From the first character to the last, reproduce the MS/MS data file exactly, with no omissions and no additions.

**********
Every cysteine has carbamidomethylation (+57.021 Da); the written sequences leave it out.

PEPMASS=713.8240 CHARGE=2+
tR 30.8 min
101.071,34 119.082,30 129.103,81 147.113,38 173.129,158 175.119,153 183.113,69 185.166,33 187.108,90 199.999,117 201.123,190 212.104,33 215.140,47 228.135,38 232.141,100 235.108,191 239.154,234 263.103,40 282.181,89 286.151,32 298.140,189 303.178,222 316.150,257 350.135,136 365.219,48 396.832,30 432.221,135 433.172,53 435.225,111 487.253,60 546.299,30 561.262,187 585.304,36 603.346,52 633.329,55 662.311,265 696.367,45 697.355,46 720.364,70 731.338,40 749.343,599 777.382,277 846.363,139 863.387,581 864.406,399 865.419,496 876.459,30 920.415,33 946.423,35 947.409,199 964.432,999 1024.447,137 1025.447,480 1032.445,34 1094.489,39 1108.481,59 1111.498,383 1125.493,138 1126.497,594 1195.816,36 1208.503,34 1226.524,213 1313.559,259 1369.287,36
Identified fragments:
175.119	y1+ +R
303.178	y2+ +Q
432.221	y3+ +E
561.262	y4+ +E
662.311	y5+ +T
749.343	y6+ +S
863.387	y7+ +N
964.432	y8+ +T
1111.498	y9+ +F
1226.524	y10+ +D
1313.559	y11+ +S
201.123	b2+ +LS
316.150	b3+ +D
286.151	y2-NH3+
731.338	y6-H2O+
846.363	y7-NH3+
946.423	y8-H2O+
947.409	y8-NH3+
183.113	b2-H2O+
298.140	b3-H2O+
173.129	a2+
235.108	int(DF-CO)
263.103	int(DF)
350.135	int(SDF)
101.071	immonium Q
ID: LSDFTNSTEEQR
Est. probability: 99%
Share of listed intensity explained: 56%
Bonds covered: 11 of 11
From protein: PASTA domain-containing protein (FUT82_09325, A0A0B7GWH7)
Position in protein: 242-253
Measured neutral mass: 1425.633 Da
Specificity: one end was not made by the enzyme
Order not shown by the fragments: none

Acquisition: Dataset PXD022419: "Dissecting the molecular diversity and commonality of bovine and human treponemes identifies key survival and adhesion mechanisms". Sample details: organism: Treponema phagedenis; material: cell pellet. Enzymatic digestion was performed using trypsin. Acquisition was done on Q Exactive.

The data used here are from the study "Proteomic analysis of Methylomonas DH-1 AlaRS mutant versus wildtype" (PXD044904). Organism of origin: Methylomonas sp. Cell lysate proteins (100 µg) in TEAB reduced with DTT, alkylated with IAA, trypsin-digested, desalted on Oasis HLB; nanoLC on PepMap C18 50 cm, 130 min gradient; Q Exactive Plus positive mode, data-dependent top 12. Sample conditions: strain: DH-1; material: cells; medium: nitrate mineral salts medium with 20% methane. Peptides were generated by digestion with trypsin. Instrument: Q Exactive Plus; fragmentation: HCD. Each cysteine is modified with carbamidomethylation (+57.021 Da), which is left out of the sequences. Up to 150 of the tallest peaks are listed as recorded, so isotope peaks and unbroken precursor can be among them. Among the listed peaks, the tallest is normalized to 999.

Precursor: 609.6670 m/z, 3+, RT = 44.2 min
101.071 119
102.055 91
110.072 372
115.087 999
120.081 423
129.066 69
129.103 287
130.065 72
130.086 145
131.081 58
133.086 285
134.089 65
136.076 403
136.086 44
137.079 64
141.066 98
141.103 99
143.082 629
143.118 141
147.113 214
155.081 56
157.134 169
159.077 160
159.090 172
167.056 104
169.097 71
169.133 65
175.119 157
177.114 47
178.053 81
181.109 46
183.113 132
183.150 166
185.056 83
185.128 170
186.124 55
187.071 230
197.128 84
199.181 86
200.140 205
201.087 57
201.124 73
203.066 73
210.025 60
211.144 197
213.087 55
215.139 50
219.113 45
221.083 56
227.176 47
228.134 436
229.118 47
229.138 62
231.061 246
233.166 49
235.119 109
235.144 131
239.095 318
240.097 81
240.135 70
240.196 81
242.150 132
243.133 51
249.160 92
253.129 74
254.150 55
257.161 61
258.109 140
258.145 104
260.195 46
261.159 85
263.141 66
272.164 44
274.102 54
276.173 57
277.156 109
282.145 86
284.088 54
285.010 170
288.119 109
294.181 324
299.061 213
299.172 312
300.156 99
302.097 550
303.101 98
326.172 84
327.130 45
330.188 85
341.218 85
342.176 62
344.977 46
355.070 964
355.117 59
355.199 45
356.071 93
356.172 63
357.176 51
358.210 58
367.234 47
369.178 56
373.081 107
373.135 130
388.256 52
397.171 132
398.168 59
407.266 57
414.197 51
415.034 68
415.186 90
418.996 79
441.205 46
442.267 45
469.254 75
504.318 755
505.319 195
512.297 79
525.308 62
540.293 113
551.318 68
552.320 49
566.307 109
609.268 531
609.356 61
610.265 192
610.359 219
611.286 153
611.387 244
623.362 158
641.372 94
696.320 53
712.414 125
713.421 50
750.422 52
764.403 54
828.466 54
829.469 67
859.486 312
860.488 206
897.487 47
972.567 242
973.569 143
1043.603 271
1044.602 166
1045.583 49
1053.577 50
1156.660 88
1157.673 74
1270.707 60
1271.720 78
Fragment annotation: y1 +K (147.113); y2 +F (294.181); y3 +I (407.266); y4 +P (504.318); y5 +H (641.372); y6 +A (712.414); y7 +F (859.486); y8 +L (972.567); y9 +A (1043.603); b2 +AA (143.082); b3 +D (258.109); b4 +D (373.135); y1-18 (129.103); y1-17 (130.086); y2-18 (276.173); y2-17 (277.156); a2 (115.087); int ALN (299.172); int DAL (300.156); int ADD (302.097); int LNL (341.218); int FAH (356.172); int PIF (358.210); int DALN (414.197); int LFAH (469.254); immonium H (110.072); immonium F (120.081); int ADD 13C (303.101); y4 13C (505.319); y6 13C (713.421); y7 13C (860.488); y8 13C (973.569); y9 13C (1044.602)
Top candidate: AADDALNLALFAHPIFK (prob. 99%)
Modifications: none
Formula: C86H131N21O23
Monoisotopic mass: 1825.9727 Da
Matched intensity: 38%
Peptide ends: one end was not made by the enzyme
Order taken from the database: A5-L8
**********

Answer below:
Every cysteine has carbamidomethylation (+57.021 Da); the written sequences leave it out.

PEPMASS=713.8240 CHARGE=2+
tR 30.8 min
101.071,34 119.082,30 129.103,81 147.113,38 173.129,158 175.119,153 183.113,69 185.166,33 187.108,90 199.999,117 201.123,190 212.104,33 215.140,47 228.135,38 232.141,100 235.108,191 239.154,234 263.103,40 282.181,89 286.151,32 298.140,189 303.178,222 316.150,257 350.135,136 365.219,48 396.832,30 432.221,135 433.172,53 435.225,111 487.253,60 546.299,30 561.262,187 585.304,36 603.346,52 633.329,55 662.311,265 696.367,45 697.355,46 720.364,70 731.338,40 749.343,599 777.382,277 846.363,139 863.387,581 864.406,399 865.419,496 876.459,30 920.415,33 946.423,35 947.409,199 964.432,999 1024.447,137 1025.447,480 1032.445,34 1094.489,39 1108.481,59 1111.498,383 1125.493,138 1126.497,594 1195.816,36 1208.503,34 1226.524,213 1313.559,259 1369.287,36
Identified fragments:
175.119	y1+ +R
303.178	y2+ +Q
432.221	y3+ +E
561.262	y4+ +E
662.311	y5+ +T
749.343	y6+ +S
863.387	y7+ +N
964.432	y8+ +T
1111.498	y9+ +F
1226.524	y10+ +D
1313.559	y11+ +S
201.123	b2+ +LS
316.150	b3+ +D
286.151	y2-NH3+
731.338	y6-H2O+
846.363	y7-NH3+
946.423	y8-H2O+
947.409	y8-NH3+
183.113	b2-H2O+
298.140	b3-H2O+
173.129	a2+
235.108	int(DF-CO)
263.103	int(DF)
350.135	int(SDF)
101.071	immonium Q
ID: LSDFTNSTEEQR
Est. probability: 99%
Share of listed intensity explained: 56%
Bonds covered: 11 of 11
From protein: PASTA domain-containing protein (FUT82_09325, A0A0B7GWH7)
Position in protein: 242-253
Measured neutral mass: 1425.633 Da
Specificity: one end was not made by the enzyme
Order not shown by the fragments: none

Acquisition: Dataset PXD022419: "Dissecting the molecular diversity and commonality of bovine and human treponemes identifies key survival and adhesion mechanisms". Sample details: organism: Treponema phagedenis; material: cell pellet. Enzymatic digestion was performed using trypsin. Acquisition was done on Q Exactive.

The data used here are from the study "Proteomic analysis of Methylomonas DH-1 AlaRS mutant versus wildtype" (PXD044904). Organism of origin: Methylomonas sp. Cell lysate proteins (100 µg) in TEAB reduced with DTT, alkylated with IAA, trypsin-digested, desalted on Oasis HLB; nanoLC on PepMap C18 50 cm, 130 min gradient; Q Exactive Plus positive mode, data-dependent top 12. Sample conditions: strain: DH-1; material: cells; medium: nitrate mineral salts medium with 20% methane. Peptides were generated by digestion with trypsin. Instrument: Q Exactive Plus; fragmentation: HCD. Each cysteine is modified with carbamidomethylation (+57.021 Da), which is left out of the sequences. Up to 150 of the tallest peaks are listed as recorded, so isotope peaks and unbroken precursor can be among them. Among the listed peaks, the tallest is normalized to 999.

Precursor: 609.6670 m/z, 3+, RT = 44.2 min
101.071 119
102.055 91
110.072 372
115.087 999
120.081 423
129.066 69
129.103 287
130.065 72
130.086 145
131.081 58
133.086 285
134.089 65
136.076 403
136.086 44
137.079 64
141.066 98
141.103 99
143.082 629
143.118 141
147.113 214
155.081 56
157.134 169
159.077 160
159.090 172
167.056 104
169.097 71
169.133 65
175.119 157
177.114 47
178.053 81
181.109 46
183.113 132
183.150 166
185.056 83
185.128 170
186.124 55
187.071 230
197.128 84
199.181 86
200.140 205
201.087 57
201.124 73
203.066 73
210.025 60
211.144 197
213.087 55
215.139 50
219.113 45
221.083 56
227.176 47
228.134 436
229.118 47
229.138 62
231.061 246
233.166 49
235.119 109
235.144 131
239.095 318
240.097 81
240.135 70
240.196 81
242.150 132
243.133 51
249.160 92
253.129 74
254.150 55
257.161 61
258.109 140
258.145 104
260.195 46
261.159 85
263.141 66
272.164 44
274.102 54
276.173 57
277.156 109
282.145 86
284.088 54
285.010 170
288.119 109
294.181 324
299.061 213
299.172 312
300.156 99
302.097 550
303.101 98
326.172 84
327.130 45
330.188 85
341.218 85
342.176 62
344.977 46
355.070 964
355.117 59
355.199 45
356.071 93
356.172 63
357.176 51
358.210 58
367.234 47
369.178 56
373.081 107
373.135 130
388.256 52
397.171 132
398.168 59
407.266 57
414.197 51
415.034 68
415.186 90
418.996 79
441.205 46
442.267 45
469.254 75
504.318 755
505.319 195
512.297 79
525.308 62
540.293 113
551.318 68
552.320 49
566.307 109
609.268 531
609.356 61
610.265 192
610.359 219
611.286 153
611.387 244
623.362 158
641.372 94
696.320 53
712.414 125
713.421 50
750.422 52
764.403 54
828.466 54
829.469 67
859.486 312
860.488 206
897.487 47
972.567 242
973.569 143
1043.603 271
1044.602 166
1045.583 49
1053.577 50
1156.660 88
1157.673 74
1270.707 60
1271.720 78
Fragment annotation: y1 +K (147.113); y2 +F (294.181); y3 +I (407.266); y4 +P (504.318); y5 +H (641.372); y6 +A (712.414); y7 +F (859.486); y8 +L (972.567); y9 +A (1043.603); b2 +AA (143.082); b3 +D (258.109); b4 +D (373.135); y1-18 (129.103); y1-17 (130.086); y2-18 (276.173); y2-17 (277.156); a2 (115.087); int ALN (299.172); int DAL (300.156); int ADD (302.097); int LNL (341.218); int FAH (356.172); int PIF (358.210); int DALN (414.197); int LFAH (469.254); immonium H (110.072); immonium F (120.081); int ADD 13C (303.101); y4 13C (505.319); y6 13C (713.421); y7 13C (860.488); y8 13C (973.569); y9 13C (1044.602)
Top candidate: AADDALNLALFAHPIFK (prob. 99%)
Modifications: none
Formula: C86H131N21O23
Monoisotopic mass: 1825.9727 Da
Matched intensity: 38%
Peptide ends: one end was not made by the enzyme
Order taken from the database: A5-L8